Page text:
The first meeting of the Notre Dame Alumni Association took place on June 23, 1868, in the office of Rev. William Corby, C.S.C., the then-president of the still very young University of Notre Dame. A group of Notre Dame graduates attending Commencement had gathered to form a new organization: “the Associated Alumni of the University of Notre Dame.”
Those assembled chose officers — including “orator” and “poet” — and drafted a constitution. The second paragraph of that founding document proclaimed: “The object of the association is defined to be: To preserve and strengthen the common tie that binds us to each other and alma mater, by means of yearly reunions and by literary correspondence.”
As the NDAA celebrates 150 years of bringing the Notre Dame family together, it is taking a fresh look at itself while staying true to its early mission. Through its strategic planning process, appropriately titled “Re-Envisioning,” the association is creating new programming to connect alumni and friends and meet their evolving needs and interests. (Note that being an alumnus is not a requirement.)
In 2017, the association partnered with Huron Consulting to take an objective look at its work and organization, guided by feedback from the Notre Dame family. Re-Envisioning was the association’s first strategic review in more than a decade, and included interviews, focus groups and surveys with its more than 25,000 members.
As part of Re-Envisioning, the association updated the mission statement to clearly articulate its modern purpose and audience: “For our alumni, parents, and friends, we strengthen bonds to Notre Dame and each other; help them to thrive in faith, service, learning, and work; and inspire them to act as forces for good in their communities and the world.”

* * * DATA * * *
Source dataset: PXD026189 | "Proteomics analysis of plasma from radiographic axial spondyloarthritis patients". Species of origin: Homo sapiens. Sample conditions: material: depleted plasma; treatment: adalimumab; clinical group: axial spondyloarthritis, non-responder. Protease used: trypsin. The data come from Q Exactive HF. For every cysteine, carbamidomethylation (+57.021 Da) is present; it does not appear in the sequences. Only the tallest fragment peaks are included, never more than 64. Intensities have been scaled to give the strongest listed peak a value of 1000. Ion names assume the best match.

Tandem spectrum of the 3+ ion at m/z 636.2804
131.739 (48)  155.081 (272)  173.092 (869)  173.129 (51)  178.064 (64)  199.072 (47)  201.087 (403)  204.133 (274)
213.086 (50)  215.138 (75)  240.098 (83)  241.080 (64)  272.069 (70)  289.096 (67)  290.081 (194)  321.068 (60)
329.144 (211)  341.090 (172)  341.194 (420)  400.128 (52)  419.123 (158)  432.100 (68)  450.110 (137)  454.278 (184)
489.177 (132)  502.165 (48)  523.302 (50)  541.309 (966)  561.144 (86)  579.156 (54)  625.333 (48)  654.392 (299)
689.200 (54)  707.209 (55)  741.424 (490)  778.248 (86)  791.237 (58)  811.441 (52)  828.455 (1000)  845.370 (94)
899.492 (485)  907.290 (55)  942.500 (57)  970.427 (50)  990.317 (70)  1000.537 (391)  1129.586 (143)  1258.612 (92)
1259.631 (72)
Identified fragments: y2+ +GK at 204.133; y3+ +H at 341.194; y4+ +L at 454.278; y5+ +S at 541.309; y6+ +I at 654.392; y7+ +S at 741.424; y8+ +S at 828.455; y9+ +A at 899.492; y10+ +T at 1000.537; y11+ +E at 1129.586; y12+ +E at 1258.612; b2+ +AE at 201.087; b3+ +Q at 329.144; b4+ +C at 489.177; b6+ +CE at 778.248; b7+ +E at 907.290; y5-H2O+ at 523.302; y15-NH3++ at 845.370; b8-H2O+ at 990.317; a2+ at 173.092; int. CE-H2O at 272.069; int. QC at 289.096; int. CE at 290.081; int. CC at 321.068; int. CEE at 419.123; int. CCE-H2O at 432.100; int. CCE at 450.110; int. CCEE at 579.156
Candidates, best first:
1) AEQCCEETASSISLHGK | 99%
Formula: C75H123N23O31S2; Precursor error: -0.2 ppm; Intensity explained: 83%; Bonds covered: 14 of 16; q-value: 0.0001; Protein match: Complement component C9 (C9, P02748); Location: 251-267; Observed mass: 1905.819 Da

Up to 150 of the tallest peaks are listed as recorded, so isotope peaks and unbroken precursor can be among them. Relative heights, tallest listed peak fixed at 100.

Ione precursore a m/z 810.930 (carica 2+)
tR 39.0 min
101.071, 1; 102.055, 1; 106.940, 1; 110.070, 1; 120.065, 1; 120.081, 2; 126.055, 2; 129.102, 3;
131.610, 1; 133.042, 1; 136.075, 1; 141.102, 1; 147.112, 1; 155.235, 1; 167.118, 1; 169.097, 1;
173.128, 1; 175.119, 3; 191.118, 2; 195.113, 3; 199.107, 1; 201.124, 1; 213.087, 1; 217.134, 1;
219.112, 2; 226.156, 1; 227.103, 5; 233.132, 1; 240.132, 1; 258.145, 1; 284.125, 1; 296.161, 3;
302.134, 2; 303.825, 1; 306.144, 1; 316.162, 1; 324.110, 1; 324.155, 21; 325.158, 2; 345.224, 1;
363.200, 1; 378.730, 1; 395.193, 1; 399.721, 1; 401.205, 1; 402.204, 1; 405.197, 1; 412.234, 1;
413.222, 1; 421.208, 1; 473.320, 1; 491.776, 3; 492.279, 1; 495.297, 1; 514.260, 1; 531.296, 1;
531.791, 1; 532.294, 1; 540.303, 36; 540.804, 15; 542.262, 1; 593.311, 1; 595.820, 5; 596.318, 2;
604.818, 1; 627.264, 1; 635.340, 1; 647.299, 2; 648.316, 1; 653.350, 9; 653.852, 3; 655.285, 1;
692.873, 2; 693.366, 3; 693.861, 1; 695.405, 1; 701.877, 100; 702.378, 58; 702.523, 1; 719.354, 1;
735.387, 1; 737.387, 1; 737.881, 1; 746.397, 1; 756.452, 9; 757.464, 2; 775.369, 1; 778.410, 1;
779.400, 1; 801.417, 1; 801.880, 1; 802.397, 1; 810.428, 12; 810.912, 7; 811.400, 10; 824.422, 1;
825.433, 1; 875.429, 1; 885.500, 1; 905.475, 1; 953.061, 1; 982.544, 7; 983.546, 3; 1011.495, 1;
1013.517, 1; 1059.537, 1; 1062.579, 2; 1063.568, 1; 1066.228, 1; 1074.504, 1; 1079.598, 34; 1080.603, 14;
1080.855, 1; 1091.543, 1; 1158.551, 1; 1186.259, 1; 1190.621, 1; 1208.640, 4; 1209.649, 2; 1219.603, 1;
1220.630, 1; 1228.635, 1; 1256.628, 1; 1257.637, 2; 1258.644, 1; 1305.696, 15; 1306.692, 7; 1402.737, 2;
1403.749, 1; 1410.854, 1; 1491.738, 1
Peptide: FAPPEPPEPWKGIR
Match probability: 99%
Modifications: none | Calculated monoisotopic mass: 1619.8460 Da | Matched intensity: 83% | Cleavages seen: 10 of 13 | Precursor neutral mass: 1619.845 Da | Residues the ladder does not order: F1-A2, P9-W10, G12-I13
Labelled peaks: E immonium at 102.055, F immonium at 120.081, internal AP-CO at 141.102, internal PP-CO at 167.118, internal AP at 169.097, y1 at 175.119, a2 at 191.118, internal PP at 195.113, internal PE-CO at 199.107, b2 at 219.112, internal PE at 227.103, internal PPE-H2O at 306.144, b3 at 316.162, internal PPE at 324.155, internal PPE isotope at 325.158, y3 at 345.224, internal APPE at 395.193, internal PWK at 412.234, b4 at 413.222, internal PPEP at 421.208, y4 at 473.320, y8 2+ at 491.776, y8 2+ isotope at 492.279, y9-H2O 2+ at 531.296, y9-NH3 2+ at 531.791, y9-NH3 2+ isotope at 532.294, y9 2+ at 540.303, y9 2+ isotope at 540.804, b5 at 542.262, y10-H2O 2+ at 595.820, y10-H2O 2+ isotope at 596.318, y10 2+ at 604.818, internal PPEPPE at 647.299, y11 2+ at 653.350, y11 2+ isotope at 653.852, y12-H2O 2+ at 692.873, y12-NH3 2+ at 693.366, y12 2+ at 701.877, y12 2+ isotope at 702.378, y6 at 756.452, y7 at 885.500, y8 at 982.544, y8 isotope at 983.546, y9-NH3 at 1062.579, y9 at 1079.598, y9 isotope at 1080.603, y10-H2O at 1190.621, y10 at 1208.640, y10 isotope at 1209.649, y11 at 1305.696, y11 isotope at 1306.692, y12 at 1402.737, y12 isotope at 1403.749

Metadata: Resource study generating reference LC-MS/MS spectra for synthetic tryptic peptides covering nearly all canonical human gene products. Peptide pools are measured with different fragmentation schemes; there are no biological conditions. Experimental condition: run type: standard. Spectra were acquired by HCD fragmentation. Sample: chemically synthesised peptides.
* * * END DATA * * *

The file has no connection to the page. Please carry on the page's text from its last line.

The new initiatives will enable alumni and friends to more easily connect with each other and the University, allow them to volunteer in a variety of ways and provide them with new resources for professional networking and lifelong learning.
The findings also emphasized the importance of digital outreach.During the planning work, the association benefited from the insights of a steering committee of University leaders that included John Affleck-Graves, executive vice president; Tom Burish, provost; Lou Nanni, vice president for University Relations; Rev. Austin Collins, C.S.C., the religious superior of Holy Cross priests and brothers at Notre Dame; John McGreevy, dean of the College of Arts and Letters; David Bailey, vice president for the Office of Strategic Planning and Institutional Research; Linda Costas, director of talent and engagement for Human Resources; Bob Cronin and Dick Nussbaum, former presidents of the Alumni Board; Dolly Duffy, executive director of the Alumni Association; and Bill Gangluff, senior marketing and communications director with the Alumni Association.
“We are blessed with some of the most vibrant and engaged alumni and friends of any university in the world,” Duffy said. “We don’t have to ignite their passion for Notre Dame as they are hungry for more from the University. They want us to unveil new ways to live out our mission.”
That is especially true with the University’s young alumni.
The Re-Envisioning survey data shows that young alumni are more interested in engaging with Notre Dame than almost any other demographic group, including other generations of alumni, parents and friends. They want to mentor and be mentored. They want to help in the classroom. They want to lead Notre Dame clubs and other organizations.
“This flies in the face of what we thought we were going to find and certainly is counter to what is thought about this generation and what is felt at many other institutions,” Duffy said. “Our challenge is to figure out how to engage them in ways that resonate and fit into their changing lives.”
“One of our greatest opportunities is to expand our use of digital technologies in everything we do,” Duffy said. “This will allow us to increase our reach to include those who may not be able to make it back onto campus with frequency but who are still dedicated members of the ND family. Our alumni want to be Notre Dame in their communities — to be Father Sorin’s forces for good if you will — and we have this unbelievable opportunity now to reach so much farther than we’ve reached before.”
The research also revealed a growing interest by alumni for the association to foster more connections professionally and to provide more opportunities for lifelong learning that take advantage of the extensive knowledge and expertise of University faculty and researchers.
“When our alumni leave Notre Dame, they don’t want to leave Notre Dame behind,” Duffy said. “They want Notre Dame to be a part of their lives wherever they are.”